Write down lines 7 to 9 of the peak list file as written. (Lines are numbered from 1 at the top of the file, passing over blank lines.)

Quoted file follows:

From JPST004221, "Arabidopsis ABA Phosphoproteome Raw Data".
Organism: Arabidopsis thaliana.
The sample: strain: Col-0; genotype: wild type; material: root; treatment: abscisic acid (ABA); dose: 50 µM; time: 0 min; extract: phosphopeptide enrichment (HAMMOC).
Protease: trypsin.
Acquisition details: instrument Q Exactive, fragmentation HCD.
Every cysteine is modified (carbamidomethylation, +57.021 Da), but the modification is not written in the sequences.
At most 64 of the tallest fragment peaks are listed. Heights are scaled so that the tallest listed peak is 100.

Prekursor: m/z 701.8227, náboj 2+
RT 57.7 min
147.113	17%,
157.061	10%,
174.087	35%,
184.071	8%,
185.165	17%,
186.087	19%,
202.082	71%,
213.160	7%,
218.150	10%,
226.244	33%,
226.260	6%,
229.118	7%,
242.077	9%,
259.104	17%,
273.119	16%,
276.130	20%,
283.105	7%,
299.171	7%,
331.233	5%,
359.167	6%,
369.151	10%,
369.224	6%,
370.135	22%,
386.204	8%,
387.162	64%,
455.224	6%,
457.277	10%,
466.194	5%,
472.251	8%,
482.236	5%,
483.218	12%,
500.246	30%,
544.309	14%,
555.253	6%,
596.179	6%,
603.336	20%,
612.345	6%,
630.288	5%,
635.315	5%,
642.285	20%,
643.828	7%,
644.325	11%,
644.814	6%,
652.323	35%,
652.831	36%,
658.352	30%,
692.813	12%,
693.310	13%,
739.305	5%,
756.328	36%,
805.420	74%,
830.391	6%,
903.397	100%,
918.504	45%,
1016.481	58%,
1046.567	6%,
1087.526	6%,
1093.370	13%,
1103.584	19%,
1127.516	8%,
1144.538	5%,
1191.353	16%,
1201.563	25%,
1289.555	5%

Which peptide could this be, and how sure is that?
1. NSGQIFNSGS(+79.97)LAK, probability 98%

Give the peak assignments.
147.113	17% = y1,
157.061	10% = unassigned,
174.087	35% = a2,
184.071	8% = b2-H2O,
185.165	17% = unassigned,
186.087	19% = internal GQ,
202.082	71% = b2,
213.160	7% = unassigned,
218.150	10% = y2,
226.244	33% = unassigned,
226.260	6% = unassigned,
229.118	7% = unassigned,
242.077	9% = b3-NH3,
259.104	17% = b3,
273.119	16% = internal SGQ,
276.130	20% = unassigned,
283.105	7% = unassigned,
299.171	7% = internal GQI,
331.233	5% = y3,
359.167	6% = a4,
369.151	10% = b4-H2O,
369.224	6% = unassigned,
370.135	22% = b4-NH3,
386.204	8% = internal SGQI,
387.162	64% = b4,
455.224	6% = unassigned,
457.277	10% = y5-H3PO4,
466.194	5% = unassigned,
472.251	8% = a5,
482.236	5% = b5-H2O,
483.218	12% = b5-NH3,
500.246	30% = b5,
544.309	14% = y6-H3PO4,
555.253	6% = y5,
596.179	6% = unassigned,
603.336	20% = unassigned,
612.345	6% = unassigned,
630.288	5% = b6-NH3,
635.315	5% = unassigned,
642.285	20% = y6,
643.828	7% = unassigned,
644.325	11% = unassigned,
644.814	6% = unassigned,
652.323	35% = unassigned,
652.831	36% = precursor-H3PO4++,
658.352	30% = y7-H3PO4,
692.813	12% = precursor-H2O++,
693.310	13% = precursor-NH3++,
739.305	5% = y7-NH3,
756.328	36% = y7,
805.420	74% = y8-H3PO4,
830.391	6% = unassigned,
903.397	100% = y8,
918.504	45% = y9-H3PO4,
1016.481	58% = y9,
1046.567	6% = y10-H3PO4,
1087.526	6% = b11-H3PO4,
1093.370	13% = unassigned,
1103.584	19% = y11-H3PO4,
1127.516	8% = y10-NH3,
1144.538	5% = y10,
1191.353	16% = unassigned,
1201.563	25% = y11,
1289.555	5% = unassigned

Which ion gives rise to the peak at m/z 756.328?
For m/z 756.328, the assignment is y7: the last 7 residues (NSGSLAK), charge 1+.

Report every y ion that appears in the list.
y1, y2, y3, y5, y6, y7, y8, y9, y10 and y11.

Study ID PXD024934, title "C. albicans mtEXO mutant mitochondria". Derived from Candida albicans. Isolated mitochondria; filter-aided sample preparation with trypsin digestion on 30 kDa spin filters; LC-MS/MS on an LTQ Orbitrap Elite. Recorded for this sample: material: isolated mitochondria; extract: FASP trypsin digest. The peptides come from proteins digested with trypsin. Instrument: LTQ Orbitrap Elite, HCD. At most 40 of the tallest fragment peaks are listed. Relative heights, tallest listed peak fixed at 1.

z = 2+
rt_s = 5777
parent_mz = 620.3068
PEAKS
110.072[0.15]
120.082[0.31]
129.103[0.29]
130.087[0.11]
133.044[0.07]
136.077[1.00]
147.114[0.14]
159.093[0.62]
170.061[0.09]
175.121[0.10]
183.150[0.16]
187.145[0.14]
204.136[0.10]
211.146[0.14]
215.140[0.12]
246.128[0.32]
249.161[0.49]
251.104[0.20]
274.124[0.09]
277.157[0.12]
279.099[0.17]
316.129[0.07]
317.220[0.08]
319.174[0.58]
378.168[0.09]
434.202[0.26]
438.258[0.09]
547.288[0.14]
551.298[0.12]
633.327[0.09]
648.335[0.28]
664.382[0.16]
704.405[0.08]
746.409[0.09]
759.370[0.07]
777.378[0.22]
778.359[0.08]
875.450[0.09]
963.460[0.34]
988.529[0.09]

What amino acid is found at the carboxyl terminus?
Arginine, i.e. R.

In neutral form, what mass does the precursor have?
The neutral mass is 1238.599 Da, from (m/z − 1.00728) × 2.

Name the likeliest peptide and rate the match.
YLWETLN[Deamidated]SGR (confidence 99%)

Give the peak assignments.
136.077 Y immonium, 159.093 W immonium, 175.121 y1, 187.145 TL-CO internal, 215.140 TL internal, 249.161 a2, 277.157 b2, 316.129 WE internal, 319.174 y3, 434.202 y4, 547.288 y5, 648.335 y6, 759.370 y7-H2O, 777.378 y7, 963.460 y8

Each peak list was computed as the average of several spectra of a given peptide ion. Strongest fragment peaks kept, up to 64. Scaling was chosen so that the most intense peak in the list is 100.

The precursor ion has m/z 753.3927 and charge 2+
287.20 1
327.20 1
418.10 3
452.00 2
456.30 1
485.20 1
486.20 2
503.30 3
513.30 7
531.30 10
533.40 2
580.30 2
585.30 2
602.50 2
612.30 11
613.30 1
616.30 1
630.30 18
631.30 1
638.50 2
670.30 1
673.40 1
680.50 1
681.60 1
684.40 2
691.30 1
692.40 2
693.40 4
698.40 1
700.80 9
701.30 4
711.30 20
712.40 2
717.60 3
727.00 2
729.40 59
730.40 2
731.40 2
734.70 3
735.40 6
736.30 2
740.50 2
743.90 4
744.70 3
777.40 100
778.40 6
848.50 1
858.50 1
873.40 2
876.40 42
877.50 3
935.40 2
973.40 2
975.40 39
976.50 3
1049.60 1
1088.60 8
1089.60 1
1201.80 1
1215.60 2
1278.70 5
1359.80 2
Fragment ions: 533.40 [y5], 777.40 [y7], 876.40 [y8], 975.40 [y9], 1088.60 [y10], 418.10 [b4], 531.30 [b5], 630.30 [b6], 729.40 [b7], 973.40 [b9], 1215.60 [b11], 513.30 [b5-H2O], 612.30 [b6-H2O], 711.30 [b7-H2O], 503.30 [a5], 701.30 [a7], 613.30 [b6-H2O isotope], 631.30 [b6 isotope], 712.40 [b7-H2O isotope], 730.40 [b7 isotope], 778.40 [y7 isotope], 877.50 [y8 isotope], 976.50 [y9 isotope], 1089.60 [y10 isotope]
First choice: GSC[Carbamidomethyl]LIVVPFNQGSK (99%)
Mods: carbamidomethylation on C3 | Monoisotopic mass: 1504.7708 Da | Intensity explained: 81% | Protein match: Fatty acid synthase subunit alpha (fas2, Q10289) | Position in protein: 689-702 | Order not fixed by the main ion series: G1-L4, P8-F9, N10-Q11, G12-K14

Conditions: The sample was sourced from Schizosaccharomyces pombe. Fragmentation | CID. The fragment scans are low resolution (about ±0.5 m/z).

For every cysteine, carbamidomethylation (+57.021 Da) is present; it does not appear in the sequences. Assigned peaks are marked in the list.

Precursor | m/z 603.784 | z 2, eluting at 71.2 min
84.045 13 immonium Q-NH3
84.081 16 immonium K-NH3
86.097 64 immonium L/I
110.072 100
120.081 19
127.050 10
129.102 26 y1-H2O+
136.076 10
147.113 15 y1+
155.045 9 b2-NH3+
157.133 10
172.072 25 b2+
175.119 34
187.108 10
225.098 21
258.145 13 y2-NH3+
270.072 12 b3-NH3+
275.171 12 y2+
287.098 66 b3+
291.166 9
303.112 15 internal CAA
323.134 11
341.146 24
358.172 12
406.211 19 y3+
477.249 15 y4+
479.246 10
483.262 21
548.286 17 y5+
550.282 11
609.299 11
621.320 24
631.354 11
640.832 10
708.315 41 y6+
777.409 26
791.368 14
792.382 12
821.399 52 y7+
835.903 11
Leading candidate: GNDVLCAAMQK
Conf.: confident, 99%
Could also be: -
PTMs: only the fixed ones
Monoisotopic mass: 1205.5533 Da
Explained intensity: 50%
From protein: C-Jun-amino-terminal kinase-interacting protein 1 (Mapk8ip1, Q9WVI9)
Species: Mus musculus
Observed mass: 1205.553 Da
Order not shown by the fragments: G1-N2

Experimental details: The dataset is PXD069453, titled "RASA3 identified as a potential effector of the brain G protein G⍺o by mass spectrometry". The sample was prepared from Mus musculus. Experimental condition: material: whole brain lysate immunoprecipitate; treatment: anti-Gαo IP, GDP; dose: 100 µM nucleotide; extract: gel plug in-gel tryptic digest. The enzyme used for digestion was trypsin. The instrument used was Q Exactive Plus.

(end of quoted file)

At most 64 of the tallest fragment peaks are listed. Heights are scaled so that the tallest listed peak is 100.

Prekursor: m/z 701.8227, náboj 2+
RT 57.7 min